- Oral presentation
- Open Access
Road safety practices among school-going children in Chennai
© Padankatti et al; licensee Springer 2014
Published: 25 July 2014
To study the awareness and execution of road safety practices among school children.
Design: Questionnaire based study
Setting & Participants: Children studying in 9th & 10th grades of city schools in Chennai, Tamilnadu, India.
Questionnaires were completed by 234 (93.6%) of 250 children who were approached. The mean age of the children was 14.3 (range 13-15 years). 70 (29%) were girls and 141 (60%) were boys; 23 (9.8%) did not fill in the personal details. 12 girls had driven a car or bike, of which 6 always, 4 sometimes and 2 never had driven without a helmet/seat-belt. 66 boys had driven a car or bike of which 32 has always, 22 sometimes and 12 had never driven without a helmet/seat-belt.
33 (47%) girls and 90 (63.8%) boys had ridden as pillion, of which only 5 boys and no girls wore a helmet. 17 (6.8%) children did not answer this question. 31 (21.9%) boys and 14 (2%) girls had had a road traffic accident (RTA); 4 boys and no girls sustained fractures. None of the children had a license. 34 (24%) boys and 17 (24%) girls used seat-belts in the passenger seat of cars. 10 boys and no girls had used mobile phones when driving. 10 (7%) boys and 11 (15%) girls admitted to disregarding traffic signals. 58 (41%) boys and 28 (40%) girls had friends who had an RTA. 22 (15%) boys and 2 (2%) girls had involved in racing while driving. None had consumed alcohol while driving.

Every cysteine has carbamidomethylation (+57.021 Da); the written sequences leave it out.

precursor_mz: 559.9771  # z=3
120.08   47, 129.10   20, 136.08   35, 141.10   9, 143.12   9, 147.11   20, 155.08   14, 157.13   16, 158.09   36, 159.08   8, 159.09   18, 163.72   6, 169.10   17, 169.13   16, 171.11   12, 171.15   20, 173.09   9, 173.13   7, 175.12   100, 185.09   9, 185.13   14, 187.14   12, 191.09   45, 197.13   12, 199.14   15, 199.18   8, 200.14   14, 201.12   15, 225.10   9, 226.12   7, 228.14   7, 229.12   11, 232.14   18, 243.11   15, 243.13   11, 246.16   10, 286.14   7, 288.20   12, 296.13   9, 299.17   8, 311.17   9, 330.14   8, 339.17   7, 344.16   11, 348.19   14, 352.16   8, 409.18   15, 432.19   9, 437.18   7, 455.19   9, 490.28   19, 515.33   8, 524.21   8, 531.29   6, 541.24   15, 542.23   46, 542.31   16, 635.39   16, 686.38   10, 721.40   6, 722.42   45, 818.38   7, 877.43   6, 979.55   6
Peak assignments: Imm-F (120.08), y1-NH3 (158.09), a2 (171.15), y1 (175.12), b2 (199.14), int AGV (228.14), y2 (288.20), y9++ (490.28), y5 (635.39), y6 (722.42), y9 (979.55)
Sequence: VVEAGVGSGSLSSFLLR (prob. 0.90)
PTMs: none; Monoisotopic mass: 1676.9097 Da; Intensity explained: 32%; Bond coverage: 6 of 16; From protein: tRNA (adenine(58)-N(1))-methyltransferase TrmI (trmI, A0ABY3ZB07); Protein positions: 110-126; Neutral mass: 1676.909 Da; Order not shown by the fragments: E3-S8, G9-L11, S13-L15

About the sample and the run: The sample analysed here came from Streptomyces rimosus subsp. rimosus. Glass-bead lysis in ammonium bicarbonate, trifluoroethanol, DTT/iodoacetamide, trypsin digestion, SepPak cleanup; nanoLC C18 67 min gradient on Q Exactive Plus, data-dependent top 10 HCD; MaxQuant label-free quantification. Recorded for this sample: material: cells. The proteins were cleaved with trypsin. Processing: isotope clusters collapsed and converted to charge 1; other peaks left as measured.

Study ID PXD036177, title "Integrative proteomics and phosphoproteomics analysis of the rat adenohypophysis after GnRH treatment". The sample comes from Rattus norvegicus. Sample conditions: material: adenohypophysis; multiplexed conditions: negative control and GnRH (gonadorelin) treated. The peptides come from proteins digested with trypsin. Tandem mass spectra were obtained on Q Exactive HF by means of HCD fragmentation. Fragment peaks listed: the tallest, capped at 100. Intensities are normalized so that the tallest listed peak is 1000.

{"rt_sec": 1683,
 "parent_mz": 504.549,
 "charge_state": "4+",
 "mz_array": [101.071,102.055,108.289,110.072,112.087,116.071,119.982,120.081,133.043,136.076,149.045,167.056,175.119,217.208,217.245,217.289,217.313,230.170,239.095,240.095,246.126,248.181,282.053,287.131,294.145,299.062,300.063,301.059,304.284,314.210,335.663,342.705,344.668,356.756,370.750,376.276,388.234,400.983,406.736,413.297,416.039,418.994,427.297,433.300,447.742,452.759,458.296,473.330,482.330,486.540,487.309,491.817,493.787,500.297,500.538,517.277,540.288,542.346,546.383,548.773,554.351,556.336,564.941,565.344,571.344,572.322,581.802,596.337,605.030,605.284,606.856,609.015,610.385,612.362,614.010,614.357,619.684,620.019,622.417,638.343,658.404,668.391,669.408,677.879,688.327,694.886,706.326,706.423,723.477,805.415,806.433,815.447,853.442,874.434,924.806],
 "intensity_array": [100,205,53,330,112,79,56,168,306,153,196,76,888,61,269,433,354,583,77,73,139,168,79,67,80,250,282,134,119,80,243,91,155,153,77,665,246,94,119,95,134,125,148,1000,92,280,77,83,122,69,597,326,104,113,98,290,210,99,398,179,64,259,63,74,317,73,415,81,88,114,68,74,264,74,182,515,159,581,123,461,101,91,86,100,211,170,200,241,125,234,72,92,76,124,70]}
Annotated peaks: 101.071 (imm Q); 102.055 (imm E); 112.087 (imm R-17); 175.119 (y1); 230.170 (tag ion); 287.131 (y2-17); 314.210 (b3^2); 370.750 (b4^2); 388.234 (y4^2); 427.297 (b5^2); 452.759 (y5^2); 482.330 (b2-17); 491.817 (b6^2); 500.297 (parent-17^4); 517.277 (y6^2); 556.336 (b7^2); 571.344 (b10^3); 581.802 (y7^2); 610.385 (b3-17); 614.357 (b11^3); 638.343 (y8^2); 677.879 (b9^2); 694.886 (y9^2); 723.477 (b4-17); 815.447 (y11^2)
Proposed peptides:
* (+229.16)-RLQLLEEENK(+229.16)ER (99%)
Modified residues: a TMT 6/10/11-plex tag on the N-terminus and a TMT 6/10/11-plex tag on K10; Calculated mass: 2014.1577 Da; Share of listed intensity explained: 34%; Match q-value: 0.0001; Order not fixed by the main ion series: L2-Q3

116 (82%) boys and 49 (70%) girls rode bicycles on the road, 2 (4%) girls and 5 (4.3%) boys used helmets. 48 mothers and 115 fathers of these children used helmets while driving two wheelers: 60 mothers and 107 fathers used seat-belts while driving cars. 122 (86%) boys and 59 (84.2%) girls believed that helmets and seat-belts prevent serious injury.
Doing a cluster sampling of all the city schools would have yielded a more holistic picture.
The non-use of seat-belts, helmets, unlicensed driving of vehicles and scant regard to traffic rules are rampant in school-going children. The law regarding this has to be enforced and punishment maximised to improve road safety practices.
This article is published under license to BioMed Central Ltd. This is an Open Access article distributed under the terms of the Creative Commons Attribution License (http://creativecommons.org/licenses/by/2.0), which permits unrestricted use, distribution, and reproduction in any medium, provided the original work is properly credited.